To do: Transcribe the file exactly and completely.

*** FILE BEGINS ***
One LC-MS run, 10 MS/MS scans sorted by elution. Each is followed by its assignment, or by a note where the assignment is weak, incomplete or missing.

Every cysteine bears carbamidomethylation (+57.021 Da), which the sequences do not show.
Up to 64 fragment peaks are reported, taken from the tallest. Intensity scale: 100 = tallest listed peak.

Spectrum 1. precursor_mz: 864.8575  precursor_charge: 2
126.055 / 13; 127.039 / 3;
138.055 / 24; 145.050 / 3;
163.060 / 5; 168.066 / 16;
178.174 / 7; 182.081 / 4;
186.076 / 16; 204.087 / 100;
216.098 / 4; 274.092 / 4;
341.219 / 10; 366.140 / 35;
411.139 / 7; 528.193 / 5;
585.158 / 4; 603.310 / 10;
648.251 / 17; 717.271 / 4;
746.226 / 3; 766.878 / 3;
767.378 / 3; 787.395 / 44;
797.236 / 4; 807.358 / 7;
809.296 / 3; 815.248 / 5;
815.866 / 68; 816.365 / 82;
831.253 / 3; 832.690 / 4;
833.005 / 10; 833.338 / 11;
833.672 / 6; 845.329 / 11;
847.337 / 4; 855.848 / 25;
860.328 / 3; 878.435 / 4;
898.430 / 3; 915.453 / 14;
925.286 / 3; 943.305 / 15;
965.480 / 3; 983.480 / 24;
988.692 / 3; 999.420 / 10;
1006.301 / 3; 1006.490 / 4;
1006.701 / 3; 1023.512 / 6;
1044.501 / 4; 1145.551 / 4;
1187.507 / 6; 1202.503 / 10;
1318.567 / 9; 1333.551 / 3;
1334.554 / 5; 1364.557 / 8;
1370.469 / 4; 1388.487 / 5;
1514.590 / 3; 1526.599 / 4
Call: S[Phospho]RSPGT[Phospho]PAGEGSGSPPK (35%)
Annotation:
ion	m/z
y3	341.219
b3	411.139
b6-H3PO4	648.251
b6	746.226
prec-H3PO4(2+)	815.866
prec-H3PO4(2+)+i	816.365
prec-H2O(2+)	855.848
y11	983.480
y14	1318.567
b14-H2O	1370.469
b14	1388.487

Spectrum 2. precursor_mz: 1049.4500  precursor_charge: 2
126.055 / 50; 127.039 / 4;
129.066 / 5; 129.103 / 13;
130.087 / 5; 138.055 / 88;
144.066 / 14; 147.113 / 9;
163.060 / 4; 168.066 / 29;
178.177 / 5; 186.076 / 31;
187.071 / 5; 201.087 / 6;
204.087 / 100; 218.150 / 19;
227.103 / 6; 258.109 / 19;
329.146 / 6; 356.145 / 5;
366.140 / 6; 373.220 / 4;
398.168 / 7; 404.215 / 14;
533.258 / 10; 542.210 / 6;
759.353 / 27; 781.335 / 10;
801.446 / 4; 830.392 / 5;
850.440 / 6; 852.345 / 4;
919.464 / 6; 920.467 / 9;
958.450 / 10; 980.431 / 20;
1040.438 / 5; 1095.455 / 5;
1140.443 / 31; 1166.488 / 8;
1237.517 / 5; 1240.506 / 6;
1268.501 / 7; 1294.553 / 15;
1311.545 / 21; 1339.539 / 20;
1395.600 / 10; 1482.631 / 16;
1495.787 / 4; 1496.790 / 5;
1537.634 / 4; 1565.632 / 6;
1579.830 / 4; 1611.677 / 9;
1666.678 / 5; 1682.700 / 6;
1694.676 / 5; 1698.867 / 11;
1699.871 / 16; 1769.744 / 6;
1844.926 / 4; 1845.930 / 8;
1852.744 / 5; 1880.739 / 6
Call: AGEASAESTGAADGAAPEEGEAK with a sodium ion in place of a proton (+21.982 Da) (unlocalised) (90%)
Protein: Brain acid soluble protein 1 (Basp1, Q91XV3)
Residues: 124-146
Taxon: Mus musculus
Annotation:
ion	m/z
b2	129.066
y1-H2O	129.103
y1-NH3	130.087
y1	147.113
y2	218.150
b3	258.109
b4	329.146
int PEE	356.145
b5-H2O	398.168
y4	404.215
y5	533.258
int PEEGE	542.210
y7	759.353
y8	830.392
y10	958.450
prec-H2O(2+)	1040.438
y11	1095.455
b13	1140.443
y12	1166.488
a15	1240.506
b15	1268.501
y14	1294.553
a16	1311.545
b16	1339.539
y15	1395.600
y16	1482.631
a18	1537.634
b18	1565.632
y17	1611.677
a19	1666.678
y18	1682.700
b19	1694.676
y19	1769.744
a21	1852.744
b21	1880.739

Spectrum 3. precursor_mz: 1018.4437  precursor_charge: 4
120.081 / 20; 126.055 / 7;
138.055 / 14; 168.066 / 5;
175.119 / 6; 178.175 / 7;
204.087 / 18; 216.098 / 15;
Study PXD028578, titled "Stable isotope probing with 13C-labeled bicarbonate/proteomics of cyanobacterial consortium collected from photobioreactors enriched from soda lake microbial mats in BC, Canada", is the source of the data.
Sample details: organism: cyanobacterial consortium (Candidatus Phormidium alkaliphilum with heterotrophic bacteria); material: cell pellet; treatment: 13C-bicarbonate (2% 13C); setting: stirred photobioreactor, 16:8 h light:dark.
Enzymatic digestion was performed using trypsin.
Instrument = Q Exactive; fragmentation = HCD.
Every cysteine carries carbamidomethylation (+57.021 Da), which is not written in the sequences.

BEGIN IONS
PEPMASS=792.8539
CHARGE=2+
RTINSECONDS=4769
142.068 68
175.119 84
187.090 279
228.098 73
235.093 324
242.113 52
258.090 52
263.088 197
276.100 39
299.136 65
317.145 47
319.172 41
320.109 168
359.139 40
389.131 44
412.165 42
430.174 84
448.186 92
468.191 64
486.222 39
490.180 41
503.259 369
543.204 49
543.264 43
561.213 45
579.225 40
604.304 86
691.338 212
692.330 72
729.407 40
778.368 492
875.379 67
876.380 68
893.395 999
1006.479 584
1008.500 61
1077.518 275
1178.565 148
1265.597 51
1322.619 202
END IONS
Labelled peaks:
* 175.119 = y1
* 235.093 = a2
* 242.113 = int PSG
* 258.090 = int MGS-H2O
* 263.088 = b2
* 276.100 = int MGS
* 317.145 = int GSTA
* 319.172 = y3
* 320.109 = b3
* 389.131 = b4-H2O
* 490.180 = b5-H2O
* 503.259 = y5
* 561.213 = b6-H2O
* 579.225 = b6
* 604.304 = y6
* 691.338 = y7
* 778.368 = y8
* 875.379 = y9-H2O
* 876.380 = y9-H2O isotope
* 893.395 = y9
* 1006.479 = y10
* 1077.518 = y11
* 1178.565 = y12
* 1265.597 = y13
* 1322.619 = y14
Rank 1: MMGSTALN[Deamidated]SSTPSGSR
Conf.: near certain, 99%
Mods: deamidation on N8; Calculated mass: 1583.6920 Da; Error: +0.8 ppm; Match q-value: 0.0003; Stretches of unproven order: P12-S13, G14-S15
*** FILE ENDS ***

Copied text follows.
One LC-MS run, 10 MS/MS scans sorted by elution. Each is followed by its assignment, or by a note where the assignment is weak, incomplete or missing.

Every cysteine bears carbamidomethylation (+57.021 Da), which the sequences do not show.
Up to 64 fragment peaks are reported, taken from the tallest. Intensity scale: 100 = tallest listed peak.

Spectrum 1. precursor_mz: 864.8575  precursor_charge: 2
126.055 / 13; 127.039 / 3;
138.055 / 24; 145.050 / 3;
163.060 / 5; 168.066 / 16;
178.174 / 7; 182.081 / 4;
186.076 / 16; 204.087 / 100;
216.098 / 4; 274.092 / 4;
341.219 / 10; 366.140 / 35;
411.139 / 7; 528.193 / 5;
585.158 / 4; 603.310 / 10;
648.251 / 17; 717.271 / 4;
746.226 / 3; 766.878 / 3;
767.378 / 3; 787.395 / 44;
797.236 / 4; 807.358 / 7;
809.296 / 3; 815.248 / 5;
815.866 / 68; 816.365 / 82;
831.253 / 3; 832.690 / 4;
833.005 / 10; 833.338 / 11;
833.672 / 6; 845.329 / 11;
847.337 / 4; 855.848 / 25;
860.328 / 3; 878.435 / 4;
898.430 / 3; 915.453 / 14;
925.286 / 3; 943.305 / 15;
965.480 / 3; 983.480 / 24;
988.692 / 3; 999.420 / 10;
1006.301 / 3; 1006.490 / 4;
1006.701 / 3; 1023.512 / 6;
1044.501 / 4; 1145.551 / 4;
1187.507 / 6; 1202.503 / 10;
1318.567 / 9; 1333.551 / 3;
1334.554 / 5; 1364.557 / 8;
1370.469 / 4; 1388.487 / 5;
1514.590 / 3; 1526.599 / 4
Call: S[Phospho]RSPGT[Phospho]PAGEGSGSPPK (35%)
Annotation:
ion	m/z
y3	341.219
b3	411.139
b6-H3PO4	648.251
b6	746.226
prec-H3PO4(2+)	815.866
prec-H3PO4(2+)+i	816.365
prec-H2O(2+)	855.848
y11	983.480
y14	1318.567
b14-H2O	1370.469
b14	1388.487

Spectrum 2. precursor_mz: 1049.4500  precursor_charge: 2
126.055 / 50; 127.039 / 4;
129.066 / 5; 129.103 / 13;
130.087 / 5; 138.055 / 88;
144.066 / 14; 147.113 / 9;
163.060 / 4; 168.066 / 29;
178.177 / 5; 186.076 / 31;
187.071 / 5; 201.087 / 6;
204.087 / 100; 218.150 / 19;
227.103 / 6; 258.109 / 19;
329.146 / 6; 356.145 / 5;
366.140 / 6; 373.220 / 4;
398.168 / 7; 404.215 / 14;
533.258 / 10; 542.210 / 6;
759.353 / 27; 781.335 / 10;
801.446 / 4; 830.392 / 5;
850.440 / 6; 852.345 / 4;
919.464 / 6; 920.467 / 9;
958.450 / 10; 980.431 / 20;
1040.438 / 5; 1095.455 / 5;
1140.443 / 31; 1166.488 / 8;
1237.517 / 5; 1240.506 / 6;
1268.501 / 7; 1294.553 / 15;
1311.545 / 21; 1339.539 / 20;
1395.600 / 10; 1482.631 / 16;
1495.787 / 4; 1496.790 / 5;
1537.634 / 4; 1565.632 / 6;
1579.830 / 4; 1611.677 / 9;
1666.678 / 5; 1682.700 / 6;
1694.676 / 5; 1698.867 / 11;
1699.871 / 16; 1769.744 / 6;
1844.926 / 4; 1845.930 / 8;
1852.744 / 5; 1880.739 / 6
Call: AGEASAESTGAADGAAPEEGEAK with a sodium ion in place of a proton (+21.982 Da) (unlocalised) (90%)
Protein: Brain acid soluble protein 1 (Basp1, Q91XV3)
Residues: 124-146
Taxon: Mus musculus
Annotation:
ion	m/z
b2	129.066
y1-H2O	129.103
y1-NH3	130.087
y1	147.113
y2	218.150
b3	258.109
b4	329.146
int PEE	356.145
b5-H2O	398.168
y4	404.215
y5	533.258
int PEEGE	542.210
y7	759.353
y8	830.392
y10	958.450
prec-H2O(2+)	1040.438
y11	1095.455
b13	1140.443
y12	1166.488
a15	1240.506
b15	1268.501
y14	1294.553
a16	1311.545
b16	1339.539
y15	1395.600
y16	1482.631
a18	1537.634
b18	1565.632
y17	1611.677
a19	1666.678
y18	1682.700
b19	1694.676
y19	1769.744
a21	1852.744
b21	1880.739

Spectrum 3. precursor_mz: 1018.4437  precursor_charge: 4
120.081 / 20; 126.055 / 7;
138.055 / 14; 168.066 / 5;
175.119 / 6; 178.175 / 7;
204.087 / 18; 216.098 / 15;
Study PXD028578, titled "Stable isotope probing with 13C-labeled bicarbonate/proteomics of cyanobacterial consortium collected from photobioreactors enriched from soda lake microbial mats in BC, Canada", is the source of the data.
Sample details: organism: cyanobacterial consortium (Candidatus Phormidium alkaliphilum with heterotrophic bacteria); material: cell pellet; treatment: 13C-bicarbonate (2% 13C); setting: stirred photobioreactor, 16:8 h light:dark.
Enzymatic digestion was performed using trypsin.
Instrument = Q Exactive; fragmentation = HCD.
Every cysteine carries carbamidomethylation (+57.021 Da), which is not written in the sequences.

BEGIN IONS
PEPMASS=792.8539
CHARGE=2+
RTINSECONDS=4769
142.068 68
175.119 84
187.090 279
228.098 73
235.093 324
242.113 52
258.090 52
263.088 197
276.100 39
299.136 65
317.145 47
319.172 41
320.109 168
359.139 40
389.131 44
412.165 42
430.174 84
448.186 92
468.191 64
486.222 39
490.180 41
503.259 369
543.204 49
543.264 43
561.213 45
579.225 40
604.304 86
691.338 212
692.330 72
729.407 40
778.368 492
875.379 67
876.380 68
893.395 999
1006.479 584
1008.500 61
1077.518 275
1178.565 148
1265.597 51
1322.619 202
END IONS
Labelled peaks:
* 175.119 = y1
* 235.093 = a2
* 242.113 = int PSG
* 258.090 = int MGS-H2O
* 263.088 = b2
* 276.100 = int MGS
* 317.145 = int GSTA
* 319.172 = y3
* 320.109 = b3
* 389.131 = b4-H2O
* 490.180 = b5-H2O
* 503.259 = y5
* 561.213 = b6-H2O
* 579.225 = b6
* 604.304 = y6
* 691.338 = y7
* 778.368 = y8
* 875.379 = y9-H2O
* 876.380 = y9-H2O isotope
* 893.395 = y9
* 1006.479 = y10
* 1077.518 = y11
* 1178.565 = y12
* 1265.597 = y13
* 1322.619 = y14
Rank 1: MMGSTALN[Deamidated]SSTPSGSR
Conf.: near certain, 99%
Mods: deamidation on N8; Calculated mass: 1583.6920 Da; Error: +0.8 ppm; Match q-value: 0.0003; Stretches of unproven order: P12-S13, G14-S15